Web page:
I believe strongly in leading and living with authenticity. And I was angry and worried about my daughter’s future. So responding calmly, in that moment, would represent a disconnect between how I felt and how I acted. That’s inauthentic.
Which is when it hit me: Learning — by definition — will always feel inauthentic.
Practicing a new behavior, showing up in a new way, or acting differently, feels inauthentic. Changing a dance that’s been danced many times before will never feel natural. It will feel awkward, fake, like pretending. The hedge fund manager was angry, the CEO was annoyed. Not expressing those emotions feels fake.
But it’s much smarter, more likely to compassionately teach the people around us, and a better approach to getting them to reverse their ineffective behaviors.
If we want to learn, we need to tolerate the feeling of inauthenticity long enough to integrate the new way of being. Long enough for the new way of being to feel natural. Which, if the new way of being works, happens sooner than you would think.
Yesterday, my daughter was doing homework late at night and I had to ask her to work in the dining room instead of her bedroom because her younger sister needed to go to bed.
But, before I did, I paused. I empathized with the challenges she would feel, being asked to leave her room for her sister. Being asked to do her difficult homework in a place that wasn’t as comfortable.
“Sweetie,” I said, “Your sister needs to go to sleep and we need to move you into the dining room. How can I help?” Identify the problem, state what needs to happen, and offer to help.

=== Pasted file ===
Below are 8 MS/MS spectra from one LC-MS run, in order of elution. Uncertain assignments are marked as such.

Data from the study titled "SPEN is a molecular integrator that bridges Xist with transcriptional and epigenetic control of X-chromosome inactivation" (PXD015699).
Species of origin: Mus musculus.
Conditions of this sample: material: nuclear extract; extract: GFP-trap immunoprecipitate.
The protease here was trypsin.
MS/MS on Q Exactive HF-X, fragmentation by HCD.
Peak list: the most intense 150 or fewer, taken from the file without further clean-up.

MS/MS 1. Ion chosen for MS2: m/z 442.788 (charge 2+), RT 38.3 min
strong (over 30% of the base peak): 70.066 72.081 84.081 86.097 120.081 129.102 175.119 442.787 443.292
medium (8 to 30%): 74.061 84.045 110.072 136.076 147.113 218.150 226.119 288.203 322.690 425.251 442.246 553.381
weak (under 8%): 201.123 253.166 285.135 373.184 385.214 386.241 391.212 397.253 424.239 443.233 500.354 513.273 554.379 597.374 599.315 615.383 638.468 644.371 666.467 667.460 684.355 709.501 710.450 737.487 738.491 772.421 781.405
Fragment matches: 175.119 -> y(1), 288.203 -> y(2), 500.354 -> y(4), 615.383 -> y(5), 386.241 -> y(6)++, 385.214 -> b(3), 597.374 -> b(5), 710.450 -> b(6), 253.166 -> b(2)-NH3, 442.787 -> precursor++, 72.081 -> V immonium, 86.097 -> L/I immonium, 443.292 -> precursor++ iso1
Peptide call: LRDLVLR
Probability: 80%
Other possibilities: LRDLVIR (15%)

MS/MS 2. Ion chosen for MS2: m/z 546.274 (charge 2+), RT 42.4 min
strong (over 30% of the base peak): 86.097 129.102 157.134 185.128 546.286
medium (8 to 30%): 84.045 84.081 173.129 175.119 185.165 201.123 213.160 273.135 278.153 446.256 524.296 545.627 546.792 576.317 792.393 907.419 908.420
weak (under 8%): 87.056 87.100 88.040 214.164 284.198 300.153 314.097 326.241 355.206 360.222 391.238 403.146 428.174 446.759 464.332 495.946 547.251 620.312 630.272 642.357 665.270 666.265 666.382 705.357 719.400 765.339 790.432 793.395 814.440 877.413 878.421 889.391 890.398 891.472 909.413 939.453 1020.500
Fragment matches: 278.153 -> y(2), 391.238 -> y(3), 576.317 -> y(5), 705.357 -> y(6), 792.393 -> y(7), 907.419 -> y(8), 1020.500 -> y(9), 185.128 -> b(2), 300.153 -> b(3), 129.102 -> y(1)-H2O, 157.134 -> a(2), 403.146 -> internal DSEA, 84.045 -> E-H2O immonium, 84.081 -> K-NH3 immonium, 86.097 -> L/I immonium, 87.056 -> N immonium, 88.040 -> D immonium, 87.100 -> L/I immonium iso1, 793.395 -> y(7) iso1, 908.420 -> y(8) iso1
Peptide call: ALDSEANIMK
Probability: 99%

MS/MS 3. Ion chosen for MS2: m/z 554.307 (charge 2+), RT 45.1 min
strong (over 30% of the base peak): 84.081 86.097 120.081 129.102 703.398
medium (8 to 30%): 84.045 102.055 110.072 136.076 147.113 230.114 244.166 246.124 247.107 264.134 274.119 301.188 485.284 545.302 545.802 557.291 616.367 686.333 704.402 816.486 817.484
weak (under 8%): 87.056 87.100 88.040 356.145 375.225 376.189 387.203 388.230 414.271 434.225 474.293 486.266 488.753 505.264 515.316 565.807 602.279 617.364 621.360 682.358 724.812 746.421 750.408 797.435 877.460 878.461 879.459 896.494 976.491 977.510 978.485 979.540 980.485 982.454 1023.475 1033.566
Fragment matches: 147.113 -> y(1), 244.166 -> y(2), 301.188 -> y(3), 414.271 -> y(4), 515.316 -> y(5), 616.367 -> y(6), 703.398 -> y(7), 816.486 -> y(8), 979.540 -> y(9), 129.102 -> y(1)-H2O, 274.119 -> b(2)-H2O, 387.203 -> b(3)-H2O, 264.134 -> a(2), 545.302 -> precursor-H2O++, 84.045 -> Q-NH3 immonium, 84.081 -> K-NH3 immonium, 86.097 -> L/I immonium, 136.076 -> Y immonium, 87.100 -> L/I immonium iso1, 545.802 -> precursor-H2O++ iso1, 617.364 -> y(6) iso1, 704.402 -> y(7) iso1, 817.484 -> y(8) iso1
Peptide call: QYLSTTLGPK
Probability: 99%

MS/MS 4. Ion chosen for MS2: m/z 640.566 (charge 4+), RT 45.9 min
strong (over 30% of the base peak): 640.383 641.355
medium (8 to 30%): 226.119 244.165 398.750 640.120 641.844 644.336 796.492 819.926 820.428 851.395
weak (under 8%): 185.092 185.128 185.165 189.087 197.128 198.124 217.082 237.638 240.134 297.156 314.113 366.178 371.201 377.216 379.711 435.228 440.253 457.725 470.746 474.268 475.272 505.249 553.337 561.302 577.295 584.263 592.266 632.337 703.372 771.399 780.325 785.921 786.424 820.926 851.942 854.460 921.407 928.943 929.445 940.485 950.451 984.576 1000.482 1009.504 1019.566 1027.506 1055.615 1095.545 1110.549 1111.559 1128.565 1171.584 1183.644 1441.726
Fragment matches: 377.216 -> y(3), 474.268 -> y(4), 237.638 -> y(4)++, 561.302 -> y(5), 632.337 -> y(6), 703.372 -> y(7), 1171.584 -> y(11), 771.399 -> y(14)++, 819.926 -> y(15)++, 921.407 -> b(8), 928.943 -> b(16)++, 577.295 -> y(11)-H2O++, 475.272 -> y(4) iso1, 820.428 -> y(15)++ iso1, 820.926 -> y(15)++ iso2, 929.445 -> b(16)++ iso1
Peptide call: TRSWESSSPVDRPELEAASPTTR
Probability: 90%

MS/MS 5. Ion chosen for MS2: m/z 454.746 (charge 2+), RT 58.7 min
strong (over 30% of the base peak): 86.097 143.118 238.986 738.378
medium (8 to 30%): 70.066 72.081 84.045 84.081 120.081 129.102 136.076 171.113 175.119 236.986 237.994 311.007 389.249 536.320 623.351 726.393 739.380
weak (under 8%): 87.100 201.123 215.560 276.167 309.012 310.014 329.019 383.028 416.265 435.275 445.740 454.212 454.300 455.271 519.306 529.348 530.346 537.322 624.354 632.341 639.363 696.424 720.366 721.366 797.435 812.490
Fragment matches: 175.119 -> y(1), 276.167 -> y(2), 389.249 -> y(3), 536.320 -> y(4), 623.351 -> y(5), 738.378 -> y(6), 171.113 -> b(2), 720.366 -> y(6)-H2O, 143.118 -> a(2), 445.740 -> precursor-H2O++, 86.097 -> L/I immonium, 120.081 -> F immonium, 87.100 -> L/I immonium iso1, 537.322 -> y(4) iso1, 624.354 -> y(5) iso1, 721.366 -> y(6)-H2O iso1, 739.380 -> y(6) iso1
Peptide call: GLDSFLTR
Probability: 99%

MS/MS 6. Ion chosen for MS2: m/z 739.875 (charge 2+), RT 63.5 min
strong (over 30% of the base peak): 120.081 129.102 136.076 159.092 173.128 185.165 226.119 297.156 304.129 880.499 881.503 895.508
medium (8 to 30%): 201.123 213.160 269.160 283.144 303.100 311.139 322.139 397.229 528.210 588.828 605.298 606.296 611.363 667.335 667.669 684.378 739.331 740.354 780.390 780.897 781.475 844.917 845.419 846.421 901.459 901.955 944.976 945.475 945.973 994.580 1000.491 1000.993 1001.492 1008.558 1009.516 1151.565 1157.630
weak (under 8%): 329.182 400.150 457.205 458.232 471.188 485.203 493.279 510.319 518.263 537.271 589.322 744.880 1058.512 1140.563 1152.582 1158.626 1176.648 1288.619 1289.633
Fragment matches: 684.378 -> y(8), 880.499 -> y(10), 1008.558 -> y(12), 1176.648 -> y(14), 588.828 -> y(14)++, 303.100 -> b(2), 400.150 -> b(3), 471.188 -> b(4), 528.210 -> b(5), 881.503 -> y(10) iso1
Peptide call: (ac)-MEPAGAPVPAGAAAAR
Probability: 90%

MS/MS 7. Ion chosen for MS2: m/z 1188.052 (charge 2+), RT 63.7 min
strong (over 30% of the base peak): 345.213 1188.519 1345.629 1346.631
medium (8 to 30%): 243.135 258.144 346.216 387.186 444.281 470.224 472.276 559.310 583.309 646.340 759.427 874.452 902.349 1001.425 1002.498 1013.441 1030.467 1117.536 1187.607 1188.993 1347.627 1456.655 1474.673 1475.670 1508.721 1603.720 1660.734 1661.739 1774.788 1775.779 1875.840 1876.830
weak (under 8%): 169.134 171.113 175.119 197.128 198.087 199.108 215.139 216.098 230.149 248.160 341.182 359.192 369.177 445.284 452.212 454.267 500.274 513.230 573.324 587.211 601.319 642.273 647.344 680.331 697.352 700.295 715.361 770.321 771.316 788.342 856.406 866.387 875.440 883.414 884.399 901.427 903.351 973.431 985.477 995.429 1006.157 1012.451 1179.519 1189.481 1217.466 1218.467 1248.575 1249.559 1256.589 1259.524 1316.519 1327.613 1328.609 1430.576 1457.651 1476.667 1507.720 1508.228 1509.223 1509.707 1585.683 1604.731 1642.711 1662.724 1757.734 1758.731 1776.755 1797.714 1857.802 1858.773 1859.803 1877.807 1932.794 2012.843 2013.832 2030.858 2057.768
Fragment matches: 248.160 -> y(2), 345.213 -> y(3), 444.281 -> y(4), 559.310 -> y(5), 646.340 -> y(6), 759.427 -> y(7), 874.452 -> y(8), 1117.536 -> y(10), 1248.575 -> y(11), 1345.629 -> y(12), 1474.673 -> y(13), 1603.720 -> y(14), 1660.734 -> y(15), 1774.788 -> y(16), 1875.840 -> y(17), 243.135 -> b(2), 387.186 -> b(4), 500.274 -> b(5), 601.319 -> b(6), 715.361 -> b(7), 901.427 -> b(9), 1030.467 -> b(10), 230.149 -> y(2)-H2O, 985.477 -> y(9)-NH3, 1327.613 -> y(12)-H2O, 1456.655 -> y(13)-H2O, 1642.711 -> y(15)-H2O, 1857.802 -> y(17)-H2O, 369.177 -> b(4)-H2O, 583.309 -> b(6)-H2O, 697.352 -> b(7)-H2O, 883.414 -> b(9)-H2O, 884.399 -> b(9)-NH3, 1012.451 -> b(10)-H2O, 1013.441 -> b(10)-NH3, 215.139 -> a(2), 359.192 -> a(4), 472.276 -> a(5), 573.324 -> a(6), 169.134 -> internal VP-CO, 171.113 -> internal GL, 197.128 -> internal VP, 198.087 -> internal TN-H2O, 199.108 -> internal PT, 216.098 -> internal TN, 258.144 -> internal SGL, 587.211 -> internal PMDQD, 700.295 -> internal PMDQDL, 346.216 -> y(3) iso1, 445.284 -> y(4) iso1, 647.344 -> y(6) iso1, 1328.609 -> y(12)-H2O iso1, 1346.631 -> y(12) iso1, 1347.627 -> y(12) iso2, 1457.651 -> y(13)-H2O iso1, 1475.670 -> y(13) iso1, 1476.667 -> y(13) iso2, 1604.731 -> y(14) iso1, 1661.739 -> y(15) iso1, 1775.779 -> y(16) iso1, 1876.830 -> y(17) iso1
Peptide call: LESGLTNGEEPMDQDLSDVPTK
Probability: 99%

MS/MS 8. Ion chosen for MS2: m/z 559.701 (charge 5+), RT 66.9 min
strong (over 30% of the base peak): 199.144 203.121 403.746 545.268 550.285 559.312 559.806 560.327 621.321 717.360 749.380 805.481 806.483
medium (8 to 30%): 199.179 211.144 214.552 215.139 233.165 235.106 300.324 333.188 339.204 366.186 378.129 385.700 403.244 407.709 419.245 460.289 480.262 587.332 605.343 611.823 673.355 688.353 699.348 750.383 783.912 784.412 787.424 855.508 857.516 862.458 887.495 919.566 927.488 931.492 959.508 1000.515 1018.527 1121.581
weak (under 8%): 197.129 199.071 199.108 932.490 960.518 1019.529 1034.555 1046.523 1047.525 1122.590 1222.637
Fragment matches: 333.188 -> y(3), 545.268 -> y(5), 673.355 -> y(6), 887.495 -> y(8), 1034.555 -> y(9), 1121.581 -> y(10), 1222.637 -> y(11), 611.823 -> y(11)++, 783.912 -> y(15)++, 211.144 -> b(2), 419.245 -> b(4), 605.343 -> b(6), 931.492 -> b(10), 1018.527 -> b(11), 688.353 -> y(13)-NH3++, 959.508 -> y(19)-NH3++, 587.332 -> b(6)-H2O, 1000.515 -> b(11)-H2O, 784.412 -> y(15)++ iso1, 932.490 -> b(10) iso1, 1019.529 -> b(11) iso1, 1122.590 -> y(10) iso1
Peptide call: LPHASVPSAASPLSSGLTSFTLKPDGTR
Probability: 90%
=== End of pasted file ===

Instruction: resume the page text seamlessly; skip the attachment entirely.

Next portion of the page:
It felt weird. Like I was being overly solicitous. Fake.
But it worked.
After I helped her move, she quickly got back to her work.
Then, as I was walking out, I heard her say “Dad?” I paused at the door and looked back at her. “Thanks,” she said, without looking up from her book.
I love this! Seems so simple, and yet change is hard for even the most change-oriented person. Especially when we feel vulnerable in giving it a try. I’m looking forward to the first chance I get to try the easy formula out in real-life, as I know I can do better in communicating my feelings, and my needs, in a way where both parties feel heard and supported.
I am so glad I saw this today, and I truly loved it! Thanks for sharing.
Thanks, Peter! I enjoy reading your articles, and appreciate the perspective you bring. One distinction that I have found useful is the difference between expressing emotions and describing them. For people who feel inauthentic when they don’t express what they’re feeling, perhaps describing them instead is a way to move closer to the kind of response you’re describing. It makes a world of difference to simply say “I’m frustrated” vs. raising the voice, getting visibly annoyed, etc. Of course, still easier said than done, especially with our children!
Thanks for this addition Karen – I think it’s so true. It makes it easier to move forward when you acknowledge what you’re feeling and it’s a great example for the other person as well. Its defuses the situation without ignoring it’s impact on you. Thanks for sharing.
Peter – thank you for this insight. It is human to feel .. and being authentic to those feelings is important to many. Karen – I totally agree with your added step of acknowledging the emotion you are feeling in the midst of Peter’s steps to approach a situation you come upon. Parent -child relationships are often the hardest for us – even those of us in the behavior change field – to face with grace.
What a great article!! It’s so true that we always want to change the behaviours of the ‘other guy’ yet we fail to look inward. It’s so important to know ones own buttons in order that we can be so aware of them that we can adapt. I really like how you defined why it’s so hard to change our own behaviour…..it’s about feeling fake. Authenticity….yes, I like it. And yes, learning hurts. I remember when I am learning something my head hurts! That can be my sign to move forward. Thanks.